Last Saturday, Hoboken United held its Citizen Transition Team meeting on Public Safety. While recognizing Hoboken is generally a safe city, there was real concern about how the Hoboken Police Department interacts with the public. Many of the comments indicated that such feelings of mistreatment stem from a lack of connection between cops and residents.
Throughout Hoboken, and especially in the Housing Authority, the police and the community have become disengaged, working independent of each other. The police, the incoming administration and community members must address this concern and work in concert to enhance the quality of life. In other cities, like Chicago and Sacramento, community policing strategies reduce neighborhood crime by encouraging collaborative efforts that result in creative problem solving and improved rapport between the police and the public.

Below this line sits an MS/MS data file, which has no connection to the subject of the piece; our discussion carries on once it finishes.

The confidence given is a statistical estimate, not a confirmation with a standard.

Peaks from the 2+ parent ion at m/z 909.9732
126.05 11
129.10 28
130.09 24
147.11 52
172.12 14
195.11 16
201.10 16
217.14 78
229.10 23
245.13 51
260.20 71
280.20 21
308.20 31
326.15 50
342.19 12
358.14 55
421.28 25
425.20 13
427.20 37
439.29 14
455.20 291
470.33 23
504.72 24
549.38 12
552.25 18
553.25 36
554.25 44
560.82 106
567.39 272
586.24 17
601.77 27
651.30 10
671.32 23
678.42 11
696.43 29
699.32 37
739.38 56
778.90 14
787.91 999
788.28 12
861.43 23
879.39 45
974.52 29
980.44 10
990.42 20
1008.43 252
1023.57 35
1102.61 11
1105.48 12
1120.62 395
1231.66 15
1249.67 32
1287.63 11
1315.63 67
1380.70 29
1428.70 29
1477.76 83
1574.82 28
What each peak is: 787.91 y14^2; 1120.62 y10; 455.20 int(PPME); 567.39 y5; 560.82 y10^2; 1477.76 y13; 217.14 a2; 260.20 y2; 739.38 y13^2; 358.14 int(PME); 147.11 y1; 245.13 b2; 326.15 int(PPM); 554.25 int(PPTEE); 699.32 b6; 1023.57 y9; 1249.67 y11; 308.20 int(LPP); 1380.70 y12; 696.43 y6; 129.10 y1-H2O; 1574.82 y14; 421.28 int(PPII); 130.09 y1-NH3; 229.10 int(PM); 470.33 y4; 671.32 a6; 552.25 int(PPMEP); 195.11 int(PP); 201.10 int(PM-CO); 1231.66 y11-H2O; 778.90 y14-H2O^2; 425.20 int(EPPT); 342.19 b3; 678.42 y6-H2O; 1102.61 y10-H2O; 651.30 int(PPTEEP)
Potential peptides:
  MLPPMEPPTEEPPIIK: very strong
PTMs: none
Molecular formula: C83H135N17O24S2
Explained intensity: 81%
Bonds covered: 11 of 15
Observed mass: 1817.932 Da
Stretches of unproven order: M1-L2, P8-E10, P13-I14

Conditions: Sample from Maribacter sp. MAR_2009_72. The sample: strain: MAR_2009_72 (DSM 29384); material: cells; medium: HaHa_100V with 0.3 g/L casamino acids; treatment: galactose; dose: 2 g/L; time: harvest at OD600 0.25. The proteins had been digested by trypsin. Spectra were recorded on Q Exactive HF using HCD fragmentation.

Adding more police to the "problem areas" of town will not solve the dilemma of disconnectedness. Instead the officers that are currently serving should be better trained and made more accessible, perhaps by parking their squad cars and spending most of their duty on foot. And wouldn't it be great if the officers knew which kids belonged to which parents? By assigning police to neighborhood areas they can build mutual trust and foster respect within the community. Such practices would lower crime rates while fostering open-communication and a vitally important exchange of ideas between the police and the people they protect.